Putting It All Together
Over the past few weeks, we’ve explored the key issues around the importance of mitigating risk in clients’ investment portfolios, the inherent limitations of some of the more common and traditional methods of reducing portfolio risk, and the most important characteristics to look for in an effective risk mitigation strategy.
Here are the key takeaways we’ve learned on that journey:
1. Investors can benefit greatly by addressing three main investment risks.
There are three key risks that a risk mitigation strategy should be designed to address so that investors can successfully pursue their financial goals according to their wishes.
- • Losing significant amounts of wealth. Drawdown—the absolute dollar losses in a portfolio—is one of the most dangerous risks many investors face. That’s especially true for investors nearing the time when they’ll need to start funding a goal using money from their investment accounts. These “protect-stage” clients often don’t have enough time to recover from big portfolio losses.
- • Missing out on upside growth. Most investors—even those who are closing in on their goals—may still need portfolio growth to help them reach the finish line. Missing out on investment gains by investing too conservatively or by being out of the markets during big upswings, for example, can prevent clients from achieving their most important objectives. (Lack of adequate portfolio growth could also spell trouble for you, as unhappy clients potentially begin to doubt the value you bring to them.)
- • Making costly, emotion-driven investment decisions. Investors’ emotions and behaviors can derail their financial prospects if they let their fear or greed override clear-headed thinking. Emotional reactions to big market gyrations or scary media headlines can lead to problematic behaviors—such as buying stocks at their peak prices then selling them after they’ve fallen (thereby turning a paper loss into a realized one). Likewise, investors often are slow to get back into the markets after they suffer a painful loss–causing them to remain overly conservative and potentially miss out on some gains when markets recover. These reactions can harm just about any investor’s prospects—even ones who are decades away from needing to fund a goal.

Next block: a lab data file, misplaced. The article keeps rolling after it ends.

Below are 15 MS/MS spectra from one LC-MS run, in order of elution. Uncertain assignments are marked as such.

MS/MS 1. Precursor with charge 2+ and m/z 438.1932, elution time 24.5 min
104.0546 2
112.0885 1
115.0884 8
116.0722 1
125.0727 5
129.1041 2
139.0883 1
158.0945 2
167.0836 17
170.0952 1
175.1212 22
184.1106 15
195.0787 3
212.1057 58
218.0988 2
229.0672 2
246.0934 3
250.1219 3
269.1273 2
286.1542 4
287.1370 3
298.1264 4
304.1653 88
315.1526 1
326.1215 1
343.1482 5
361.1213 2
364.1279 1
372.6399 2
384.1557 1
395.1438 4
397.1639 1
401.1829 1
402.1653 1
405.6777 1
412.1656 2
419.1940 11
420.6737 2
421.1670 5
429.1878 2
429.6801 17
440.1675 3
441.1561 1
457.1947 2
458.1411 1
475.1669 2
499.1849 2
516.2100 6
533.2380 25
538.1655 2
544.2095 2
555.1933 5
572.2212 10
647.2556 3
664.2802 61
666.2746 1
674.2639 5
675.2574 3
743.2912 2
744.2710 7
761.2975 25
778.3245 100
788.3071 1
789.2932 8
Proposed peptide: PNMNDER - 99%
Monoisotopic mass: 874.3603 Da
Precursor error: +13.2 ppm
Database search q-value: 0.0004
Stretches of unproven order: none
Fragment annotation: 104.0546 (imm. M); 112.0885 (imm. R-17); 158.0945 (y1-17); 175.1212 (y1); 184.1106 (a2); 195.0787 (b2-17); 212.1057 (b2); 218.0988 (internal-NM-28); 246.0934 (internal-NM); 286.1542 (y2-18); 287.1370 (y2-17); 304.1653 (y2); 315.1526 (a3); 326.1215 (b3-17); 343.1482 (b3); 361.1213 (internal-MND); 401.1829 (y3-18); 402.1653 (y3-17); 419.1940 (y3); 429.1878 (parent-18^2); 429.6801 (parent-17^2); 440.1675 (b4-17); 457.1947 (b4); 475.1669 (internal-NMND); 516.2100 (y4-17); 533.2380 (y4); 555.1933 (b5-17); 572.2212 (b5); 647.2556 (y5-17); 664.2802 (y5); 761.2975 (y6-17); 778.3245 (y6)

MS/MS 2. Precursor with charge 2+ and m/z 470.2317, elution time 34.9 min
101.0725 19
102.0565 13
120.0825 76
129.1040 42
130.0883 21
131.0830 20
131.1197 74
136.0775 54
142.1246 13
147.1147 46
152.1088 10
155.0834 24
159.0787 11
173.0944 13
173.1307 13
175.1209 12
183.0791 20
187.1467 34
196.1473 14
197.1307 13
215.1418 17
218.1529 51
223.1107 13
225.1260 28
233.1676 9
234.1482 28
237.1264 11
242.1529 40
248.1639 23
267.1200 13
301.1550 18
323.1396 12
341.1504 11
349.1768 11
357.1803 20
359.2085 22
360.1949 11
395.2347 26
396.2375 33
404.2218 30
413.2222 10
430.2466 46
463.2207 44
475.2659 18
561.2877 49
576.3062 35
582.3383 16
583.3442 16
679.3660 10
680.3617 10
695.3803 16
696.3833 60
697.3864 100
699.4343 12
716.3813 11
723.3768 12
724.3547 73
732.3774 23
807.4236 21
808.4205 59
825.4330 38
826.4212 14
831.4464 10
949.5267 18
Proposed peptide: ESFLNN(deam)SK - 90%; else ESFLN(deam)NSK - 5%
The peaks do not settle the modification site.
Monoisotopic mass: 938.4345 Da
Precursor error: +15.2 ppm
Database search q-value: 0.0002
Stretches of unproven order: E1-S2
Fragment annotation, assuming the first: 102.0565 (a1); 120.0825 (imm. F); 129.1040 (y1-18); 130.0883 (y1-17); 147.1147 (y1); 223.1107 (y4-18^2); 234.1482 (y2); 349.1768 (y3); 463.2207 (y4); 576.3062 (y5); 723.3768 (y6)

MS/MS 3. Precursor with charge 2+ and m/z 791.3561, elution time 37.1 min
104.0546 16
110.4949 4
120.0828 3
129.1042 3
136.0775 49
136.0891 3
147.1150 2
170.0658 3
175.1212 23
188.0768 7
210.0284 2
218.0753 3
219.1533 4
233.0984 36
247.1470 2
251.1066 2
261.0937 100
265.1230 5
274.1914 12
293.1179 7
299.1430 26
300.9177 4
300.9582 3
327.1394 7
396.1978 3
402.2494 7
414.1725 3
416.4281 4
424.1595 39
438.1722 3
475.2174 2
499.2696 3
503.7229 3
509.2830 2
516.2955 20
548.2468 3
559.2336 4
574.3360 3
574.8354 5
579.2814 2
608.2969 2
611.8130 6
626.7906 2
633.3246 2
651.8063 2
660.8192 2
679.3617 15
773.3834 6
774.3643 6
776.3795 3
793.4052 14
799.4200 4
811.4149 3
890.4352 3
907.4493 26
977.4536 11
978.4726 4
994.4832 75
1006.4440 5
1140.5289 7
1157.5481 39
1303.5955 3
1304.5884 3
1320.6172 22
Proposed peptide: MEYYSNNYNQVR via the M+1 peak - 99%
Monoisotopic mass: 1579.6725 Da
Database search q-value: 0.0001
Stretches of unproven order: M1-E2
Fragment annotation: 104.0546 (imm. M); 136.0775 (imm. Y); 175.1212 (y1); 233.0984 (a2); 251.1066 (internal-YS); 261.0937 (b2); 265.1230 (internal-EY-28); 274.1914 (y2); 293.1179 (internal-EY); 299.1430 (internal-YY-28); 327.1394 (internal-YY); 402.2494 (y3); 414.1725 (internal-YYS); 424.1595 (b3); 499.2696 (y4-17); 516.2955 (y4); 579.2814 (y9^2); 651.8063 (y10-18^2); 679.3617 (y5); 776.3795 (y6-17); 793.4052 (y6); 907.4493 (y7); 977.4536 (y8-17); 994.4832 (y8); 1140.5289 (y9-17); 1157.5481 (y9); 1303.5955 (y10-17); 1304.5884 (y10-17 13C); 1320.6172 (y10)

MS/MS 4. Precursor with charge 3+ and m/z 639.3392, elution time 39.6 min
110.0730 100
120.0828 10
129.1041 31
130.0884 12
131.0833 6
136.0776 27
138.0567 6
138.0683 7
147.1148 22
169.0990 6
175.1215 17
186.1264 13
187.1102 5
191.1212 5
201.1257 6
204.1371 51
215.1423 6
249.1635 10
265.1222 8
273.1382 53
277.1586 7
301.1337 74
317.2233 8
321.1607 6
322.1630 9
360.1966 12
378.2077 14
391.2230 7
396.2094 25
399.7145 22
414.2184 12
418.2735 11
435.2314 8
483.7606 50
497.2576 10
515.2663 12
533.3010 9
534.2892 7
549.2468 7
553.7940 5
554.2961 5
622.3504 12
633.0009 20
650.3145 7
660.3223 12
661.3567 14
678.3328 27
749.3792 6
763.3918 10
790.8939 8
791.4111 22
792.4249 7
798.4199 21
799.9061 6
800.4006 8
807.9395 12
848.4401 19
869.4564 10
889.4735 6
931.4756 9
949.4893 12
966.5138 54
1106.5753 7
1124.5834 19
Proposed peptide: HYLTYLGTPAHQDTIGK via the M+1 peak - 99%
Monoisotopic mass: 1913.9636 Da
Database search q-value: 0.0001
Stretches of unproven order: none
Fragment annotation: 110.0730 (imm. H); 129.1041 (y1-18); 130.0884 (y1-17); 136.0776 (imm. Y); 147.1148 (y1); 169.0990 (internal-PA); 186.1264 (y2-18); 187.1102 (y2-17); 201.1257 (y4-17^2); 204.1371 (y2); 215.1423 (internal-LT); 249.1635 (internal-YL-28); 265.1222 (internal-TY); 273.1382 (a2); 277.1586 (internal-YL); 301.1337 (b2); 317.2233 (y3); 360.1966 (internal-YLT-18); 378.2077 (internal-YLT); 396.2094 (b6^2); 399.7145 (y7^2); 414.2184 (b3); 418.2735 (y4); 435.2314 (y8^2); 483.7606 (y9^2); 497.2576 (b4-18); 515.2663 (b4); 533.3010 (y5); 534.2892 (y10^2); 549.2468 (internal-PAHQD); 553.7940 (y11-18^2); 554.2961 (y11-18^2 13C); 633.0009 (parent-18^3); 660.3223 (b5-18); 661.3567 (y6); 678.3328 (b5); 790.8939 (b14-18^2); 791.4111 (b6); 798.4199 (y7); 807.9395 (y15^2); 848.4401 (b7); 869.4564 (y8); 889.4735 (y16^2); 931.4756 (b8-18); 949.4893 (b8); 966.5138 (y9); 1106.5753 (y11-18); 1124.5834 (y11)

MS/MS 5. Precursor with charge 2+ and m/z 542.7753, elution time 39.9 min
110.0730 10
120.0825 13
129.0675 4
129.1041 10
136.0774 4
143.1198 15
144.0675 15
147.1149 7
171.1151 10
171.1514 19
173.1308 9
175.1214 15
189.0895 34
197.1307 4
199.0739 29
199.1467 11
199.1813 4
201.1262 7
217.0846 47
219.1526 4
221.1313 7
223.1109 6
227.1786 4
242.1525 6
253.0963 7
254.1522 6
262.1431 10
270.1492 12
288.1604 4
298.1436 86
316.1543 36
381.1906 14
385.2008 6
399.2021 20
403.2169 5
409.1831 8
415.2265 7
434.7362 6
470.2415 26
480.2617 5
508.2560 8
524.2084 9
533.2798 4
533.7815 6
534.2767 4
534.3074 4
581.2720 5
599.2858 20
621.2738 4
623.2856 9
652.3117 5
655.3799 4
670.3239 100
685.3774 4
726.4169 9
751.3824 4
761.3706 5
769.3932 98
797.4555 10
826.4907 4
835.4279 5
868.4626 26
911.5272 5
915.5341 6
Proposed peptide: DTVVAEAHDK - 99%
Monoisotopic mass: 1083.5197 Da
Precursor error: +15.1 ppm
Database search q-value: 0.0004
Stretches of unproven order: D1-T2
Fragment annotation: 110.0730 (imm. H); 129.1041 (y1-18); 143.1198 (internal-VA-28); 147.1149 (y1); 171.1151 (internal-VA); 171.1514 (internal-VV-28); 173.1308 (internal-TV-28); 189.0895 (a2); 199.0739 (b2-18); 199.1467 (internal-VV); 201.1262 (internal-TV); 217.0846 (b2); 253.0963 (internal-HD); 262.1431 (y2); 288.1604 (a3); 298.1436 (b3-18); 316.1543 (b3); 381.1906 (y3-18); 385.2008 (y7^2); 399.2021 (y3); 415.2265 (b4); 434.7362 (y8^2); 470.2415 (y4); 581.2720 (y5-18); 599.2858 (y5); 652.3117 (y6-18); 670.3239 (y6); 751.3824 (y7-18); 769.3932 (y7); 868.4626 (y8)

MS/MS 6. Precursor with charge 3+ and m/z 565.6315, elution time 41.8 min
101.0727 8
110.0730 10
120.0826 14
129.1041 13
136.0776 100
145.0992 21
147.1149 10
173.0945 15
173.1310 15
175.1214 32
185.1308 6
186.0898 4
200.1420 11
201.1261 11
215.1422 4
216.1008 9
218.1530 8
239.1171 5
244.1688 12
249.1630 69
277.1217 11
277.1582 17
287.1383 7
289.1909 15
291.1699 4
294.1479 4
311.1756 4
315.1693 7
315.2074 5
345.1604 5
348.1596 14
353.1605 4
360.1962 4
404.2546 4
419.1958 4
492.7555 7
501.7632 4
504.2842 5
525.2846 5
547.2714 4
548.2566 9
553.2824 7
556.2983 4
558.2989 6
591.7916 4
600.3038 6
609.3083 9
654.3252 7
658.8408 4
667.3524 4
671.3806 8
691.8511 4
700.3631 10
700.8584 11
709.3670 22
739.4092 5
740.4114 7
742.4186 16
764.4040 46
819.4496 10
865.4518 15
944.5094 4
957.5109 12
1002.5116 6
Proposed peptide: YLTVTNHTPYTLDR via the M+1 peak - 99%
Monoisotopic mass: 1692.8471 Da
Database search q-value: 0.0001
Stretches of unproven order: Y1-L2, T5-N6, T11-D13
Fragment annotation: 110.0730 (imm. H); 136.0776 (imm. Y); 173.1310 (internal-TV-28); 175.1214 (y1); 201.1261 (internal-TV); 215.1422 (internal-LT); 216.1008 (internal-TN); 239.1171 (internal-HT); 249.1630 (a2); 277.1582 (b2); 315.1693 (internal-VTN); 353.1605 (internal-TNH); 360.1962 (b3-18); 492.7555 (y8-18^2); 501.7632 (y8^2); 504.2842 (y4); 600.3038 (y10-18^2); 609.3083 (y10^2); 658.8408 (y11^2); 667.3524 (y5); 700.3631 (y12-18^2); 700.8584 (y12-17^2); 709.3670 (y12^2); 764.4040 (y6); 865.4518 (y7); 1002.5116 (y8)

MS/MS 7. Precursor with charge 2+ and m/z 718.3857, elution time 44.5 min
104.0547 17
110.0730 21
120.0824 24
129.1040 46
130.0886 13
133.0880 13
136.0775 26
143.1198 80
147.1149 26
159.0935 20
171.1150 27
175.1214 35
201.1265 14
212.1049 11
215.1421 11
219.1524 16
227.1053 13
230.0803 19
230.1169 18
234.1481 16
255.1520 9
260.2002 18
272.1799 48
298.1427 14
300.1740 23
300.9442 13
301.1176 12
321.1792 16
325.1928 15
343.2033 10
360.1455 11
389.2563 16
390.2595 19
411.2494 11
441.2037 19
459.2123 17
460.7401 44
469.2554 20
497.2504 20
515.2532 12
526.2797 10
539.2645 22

2. Risk reduction strategies too often have problems. Some of the most commonly used risk reduction methods may contain fundamental flaws that make them less-than-ideal for investors (and advisors) trying to address the three main investment risks. For example:
- • Diversification requires future relationships (such as correlation, covariance, distribution of returns) between different investment categories to be both known and stable. But those future relationships are simply unknowable—and tend to become quite unstable during market declines, right when investors look to diversification for shelter from the storm.
- • Market timing strategies mistakenly assume that asset prices’ past behavior provides reliable information about what they’ll do next. But financial markets’ rules aren’t always stable or consistent. A timing strategy without the flexibility to adapt to changing market dynamics can’t help investors sidestep losses—or shift them back in time to capture gains—consistently over long periods.